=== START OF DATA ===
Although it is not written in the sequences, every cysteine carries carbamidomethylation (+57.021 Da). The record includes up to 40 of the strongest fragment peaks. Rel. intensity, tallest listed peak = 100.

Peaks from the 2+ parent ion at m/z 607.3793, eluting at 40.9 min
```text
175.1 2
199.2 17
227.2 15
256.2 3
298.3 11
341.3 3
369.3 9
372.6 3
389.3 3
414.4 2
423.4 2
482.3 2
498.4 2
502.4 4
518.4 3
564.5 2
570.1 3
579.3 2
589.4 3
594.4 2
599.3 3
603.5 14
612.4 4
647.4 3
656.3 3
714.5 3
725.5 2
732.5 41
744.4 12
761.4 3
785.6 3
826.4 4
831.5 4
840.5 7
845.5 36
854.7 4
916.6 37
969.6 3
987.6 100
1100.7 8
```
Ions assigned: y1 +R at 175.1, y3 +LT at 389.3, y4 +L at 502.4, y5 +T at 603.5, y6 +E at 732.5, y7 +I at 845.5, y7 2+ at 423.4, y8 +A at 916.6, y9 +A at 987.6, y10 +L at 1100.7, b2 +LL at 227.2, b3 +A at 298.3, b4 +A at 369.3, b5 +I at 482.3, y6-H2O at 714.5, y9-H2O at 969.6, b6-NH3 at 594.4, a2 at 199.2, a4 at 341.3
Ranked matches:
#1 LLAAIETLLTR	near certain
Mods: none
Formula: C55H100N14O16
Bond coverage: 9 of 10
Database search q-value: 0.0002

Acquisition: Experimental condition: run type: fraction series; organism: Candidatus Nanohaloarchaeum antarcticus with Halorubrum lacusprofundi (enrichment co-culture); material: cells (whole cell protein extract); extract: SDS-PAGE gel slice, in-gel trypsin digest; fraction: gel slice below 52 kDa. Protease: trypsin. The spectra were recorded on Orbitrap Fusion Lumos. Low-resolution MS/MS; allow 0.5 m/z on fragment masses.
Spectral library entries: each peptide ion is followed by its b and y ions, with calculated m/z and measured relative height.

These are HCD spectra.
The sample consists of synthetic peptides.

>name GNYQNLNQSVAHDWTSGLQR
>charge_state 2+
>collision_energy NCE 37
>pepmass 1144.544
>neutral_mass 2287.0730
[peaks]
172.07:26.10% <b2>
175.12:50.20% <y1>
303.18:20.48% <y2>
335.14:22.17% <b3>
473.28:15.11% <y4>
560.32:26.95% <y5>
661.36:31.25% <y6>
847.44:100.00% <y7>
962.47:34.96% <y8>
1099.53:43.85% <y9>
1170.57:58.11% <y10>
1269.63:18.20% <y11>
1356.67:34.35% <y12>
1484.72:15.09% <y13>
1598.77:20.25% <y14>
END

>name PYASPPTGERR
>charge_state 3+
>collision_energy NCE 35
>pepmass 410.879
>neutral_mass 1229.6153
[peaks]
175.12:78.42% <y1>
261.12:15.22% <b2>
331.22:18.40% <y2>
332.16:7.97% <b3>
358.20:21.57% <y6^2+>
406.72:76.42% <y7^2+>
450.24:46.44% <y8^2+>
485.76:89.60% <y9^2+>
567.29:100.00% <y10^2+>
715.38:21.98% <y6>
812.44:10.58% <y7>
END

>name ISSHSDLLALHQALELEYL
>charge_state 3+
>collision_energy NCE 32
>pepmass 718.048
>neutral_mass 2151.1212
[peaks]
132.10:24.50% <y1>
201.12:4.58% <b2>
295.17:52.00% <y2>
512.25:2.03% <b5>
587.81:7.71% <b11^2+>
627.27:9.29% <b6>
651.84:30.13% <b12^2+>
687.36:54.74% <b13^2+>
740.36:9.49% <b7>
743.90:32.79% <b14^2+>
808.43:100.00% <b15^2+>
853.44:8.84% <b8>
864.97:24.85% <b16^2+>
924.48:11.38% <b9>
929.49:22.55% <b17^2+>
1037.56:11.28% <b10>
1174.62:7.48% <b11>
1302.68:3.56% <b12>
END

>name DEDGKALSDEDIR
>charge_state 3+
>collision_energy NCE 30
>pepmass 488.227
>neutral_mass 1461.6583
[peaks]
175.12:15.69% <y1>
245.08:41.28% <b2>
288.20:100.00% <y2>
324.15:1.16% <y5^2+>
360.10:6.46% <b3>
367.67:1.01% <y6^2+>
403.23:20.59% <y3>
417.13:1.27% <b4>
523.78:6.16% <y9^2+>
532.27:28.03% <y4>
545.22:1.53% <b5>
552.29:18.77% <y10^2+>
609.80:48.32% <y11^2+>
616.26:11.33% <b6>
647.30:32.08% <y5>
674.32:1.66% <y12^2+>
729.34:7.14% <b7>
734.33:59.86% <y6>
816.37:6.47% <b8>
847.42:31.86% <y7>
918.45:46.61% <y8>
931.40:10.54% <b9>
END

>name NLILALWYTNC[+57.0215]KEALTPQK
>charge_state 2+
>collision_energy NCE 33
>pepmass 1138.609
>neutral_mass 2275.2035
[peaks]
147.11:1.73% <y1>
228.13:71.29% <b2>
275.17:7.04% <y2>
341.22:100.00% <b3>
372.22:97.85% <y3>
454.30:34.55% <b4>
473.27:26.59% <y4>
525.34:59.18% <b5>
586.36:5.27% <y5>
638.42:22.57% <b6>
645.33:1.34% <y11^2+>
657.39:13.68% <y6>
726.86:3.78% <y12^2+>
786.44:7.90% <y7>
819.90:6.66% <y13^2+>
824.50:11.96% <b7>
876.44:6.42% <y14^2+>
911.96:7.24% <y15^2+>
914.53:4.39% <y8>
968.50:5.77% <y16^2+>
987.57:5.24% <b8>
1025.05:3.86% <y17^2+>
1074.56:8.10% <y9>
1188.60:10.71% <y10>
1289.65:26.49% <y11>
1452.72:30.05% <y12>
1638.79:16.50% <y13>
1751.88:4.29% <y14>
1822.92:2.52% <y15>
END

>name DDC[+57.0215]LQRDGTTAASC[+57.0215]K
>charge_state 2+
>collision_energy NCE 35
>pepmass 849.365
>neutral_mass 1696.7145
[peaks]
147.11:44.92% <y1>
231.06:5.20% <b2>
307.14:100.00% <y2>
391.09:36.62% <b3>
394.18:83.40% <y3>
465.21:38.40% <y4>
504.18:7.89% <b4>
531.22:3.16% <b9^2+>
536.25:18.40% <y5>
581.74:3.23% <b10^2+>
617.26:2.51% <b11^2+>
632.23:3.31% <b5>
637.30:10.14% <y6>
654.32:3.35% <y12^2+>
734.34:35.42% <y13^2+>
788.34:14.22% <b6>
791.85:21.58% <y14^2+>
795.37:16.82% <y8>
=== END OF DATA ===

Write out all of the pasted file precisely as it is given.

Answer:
Although it is not written in the sequences, every cysteine carries carbamidomethylation (+57.021 Da). The record includes up to 40 of the strongest fragment peaks. Rel. intensity, tallest listed peak = 100.

Peaks from the 2+ parent ion at m/z 607.3793, eluting at 40.9 min
```text
175.1 2
199.2 17
227.2 15
256.2 3
298.3 11
341.3 3
369.3 9
372.6 3
389.3 3
414.4 2
423.4 2
482.3 2
498.4 2
502.4 4
518.4 3
564.5 2
570.1 3
579.3 2
589.4 3
594.4 2
599.3 3
603.5 14
612.4 4
647.4 3
656.3 3
714.5 3
725.5 2
732.5 41
744.4 12
761.4 3
785.6 3
826.4 4
831.5 4
840.5 7
845.5 36
854.7 4
916.6 37
969.6 3
987.6 100
1100.7 8
```
Ions assigned: y1 +R at 175.1, y3 +LT at 389.3, y4 +L at 502.4, y5 +T at 603.5, y6 +E at 732.5, y7 +I at 845.5, y7 2+ at 423.4, y8 +A at 916.6, y9 +A at 987.6, y10 +L at 1100.7, b2 +LL at 227.2, b3 +A at 298.3, b4 +A at 369.3, b5 +I at 482.3, y6-H2O at 714.5, y9-H2O at 969.6, b6-NH3 at 594.4, a2 at 199.2, a4 at 341.3
Ranked matches:
#1 LLAAIETLLTR	near certain
Mods: none
Formula: C55H100N14O16
Bond coverage: 9 of 10
Database search q-value: 0.0002

Acquisition: Experimental condition: run type: fraction series; organism: Candidatus Nanohaloarchaeum antarcticus with Halorubrum lacusprofundi (enrichment co-culture); material: cells (whole cell protein extract); extract: SDS-PAGE gel slice, in-gel trypsin digest; fraction: gel slice below 52 kDa. Protease: trypsin. The spectra were recorded on Orbitrap Fusion Lumos. Low-resolution MS/MS; allow 0.5 m/z on fragment masses.
Spectral library entries: each peptide ion is followed by its b and y ions, with calculated m/z and measured relative height.

These are HCD spectra.
The sample consists of synthetic peptides.

>name GNYQNLNQSVAHDWTSGLQR
>charge_state 2+
>collision_energy NCE 37
>pepmass 1144.544
>neutral_mass 2287.0730
[peaks]
172.07:26.10% <b2>
175.12:50.20% <y1>
303.18:20.48% <y2>
335.14:22.17% <b3>
473.28:15.11% <y4>
560.32:26.95% <y5>
661.36:31.25% <y6>
847.44:100.00% <y7>
962.47:34.96% <y8>
1099.53:43.85% <y9>
1170.57:58.11% <y10>
1269.63:18.20% <y11>
1356.67:34.35% <y12>
1484.72:15.09% <y13>
1598.77:20.25% <y14>
END

>name PYASPPTGERR
>charge_state 3+
>collision_energy NCE 35
>pepmass 410.879
>neutral_mass 1229.6153
[peaks]
175.12:78.42% <y1>
261.12:15.22% <b2>
331.22:18.40% <y2>
332.16:7.97% <b3>
358.20:21.57% <y6^2+>
406.72:76.42% <y7^2+>
450.24:46.44% <y8^2+>
485.76:89.60% <y9^2+>
567.29:100.00% <y10^2+>
715.38:21.98% <y6>
812.44:10.58% <y7>
END

>name ISSHSDLLALHQALELEYL
>charge_state 3+
>collision_energy NCE 32
>pepmass 718.048
>neutral_mass 2151.1212
[peaks]
132.10:24.50% <y1>
201.12:4.58% <b2>
295.17:52.00% <y2>
512.25:2.03% <b5>
587.81:7.71% <b11^2+>
627.27:9.29% <b6>
651.84:30.13% <b12^2+>
687.36:54.74% <b13^2+>
740.36:9.49% <b7>
743.90:32.79% <b14^2+>
808.43:100.00% <b15^2+>
853.44:8.84% <b8>
864.97:24.85% <b16^2+>
924.48:11.38% <b9>
929.49:22.55% <b17^2+>
1037.56:11.28% <b10>
1174.62:7.48% <b11>
1302.68:3.56% <b12>
END

>name DEDGKALSDEDIR
>charge_state 3+
>collision_energy NCE 30
>pepmass 488.227
>neutral_mass 1461.6583
[peaks]
175.12:15.69% <y1>
245.08:41.28% <b2>
288.20:100.00% <y2>
324.15:1.16% <y5^2+>
360.10:6.46% <b3>
367.67:1.01% <y6^2+>
403.23:20.59% <y3>
417.13:1.27% <b4>
523.78:6.16% <y9^2+>
532.27:28.03% <y4>
545.22:1.53% <b5>
552.29:18.77% <y10^2+>
609.80:48.32% <y11^2+>
616.26:11.33% <b6>
647.30:32.08% <y5>
674.32:1.66% <y12^2+>
729.34:7.14% <b7>
734.33:59.86% <y6>
816.37:6.47% <b8>
847.42:31.86% <y7>
918.45:46.61% <y8>
931.40:10.54% <b9>
END

>name NLILALWYTNC[+57.0215]KEALTPQK
>charge_state 2+
>collision_energy NCE 33
>pepmass 1138.609
>neutral_mass 2275.2035
[peaks]
147.11:1.73% <y1>
228.13:71.29% <b2>
275.17:7.04% <y2>
341.22:100.00% <b3>
372.22:97.85% <y3>
454.30:34.55% <b4>
473.27:26.59% <y4>
525.34:59.18% <b5>
586.36:5.27% <y5>
638.42:22.57% <b6>
645.33:1.34% <y11^2+>
657.39:13.68% <y6>
726.86:3.78% <y12^2+>
786.44:7.90% <y7>
819.90:6.66% <y13^2+>
824.50:11.96% <b7>
876.44:6.42% <y14^2+>
911.96:7.24% <y15^2+>
914.53:4.39% <y8>
968.50:5.77% <y16^2+>
987.57:5.24% <b8>
1025.05:3.86% <y17^2+>
1074.56:8.10% <y9>
1188.60:10.71% <y10>
1289.65:26.49% <y11>
1452.72:30.05% <y12>
1638.79:16.50% <y13>
1751.88:4.29% <y14>
1822.92:2.52% <y15>
END

>name DDC[+57.0215]LQRDGTTAASC[+57.0215]K
>charge_state 2+
>collision_energy NCE 35
>pepmass 849.365
>neutral_mass 1696.7145
[peaks]
147.11:44.92% <y1>
231.06:5.20% <b2>
307.14:100.00% <y2>
391.09:36.62% <b3>
394.18:83.40% <y3>
465.21:38.40% <y4>
504.18:7.89% <b4>
531.22:3.16% <b9^2+>
536.25:18.40% <y5>
581.74:3.23% <b10^2+>
617.26:2.51% <b11^2+>
632.23:3.31% <b5>
637.30:10.14% <y6>
654.32:3.35% <y12^2+>
734.34:35.42% <y13^2+>
788.34:14.22% <b6>
791.85:21.58% <y14^2+>
795.37:16.82% <y8>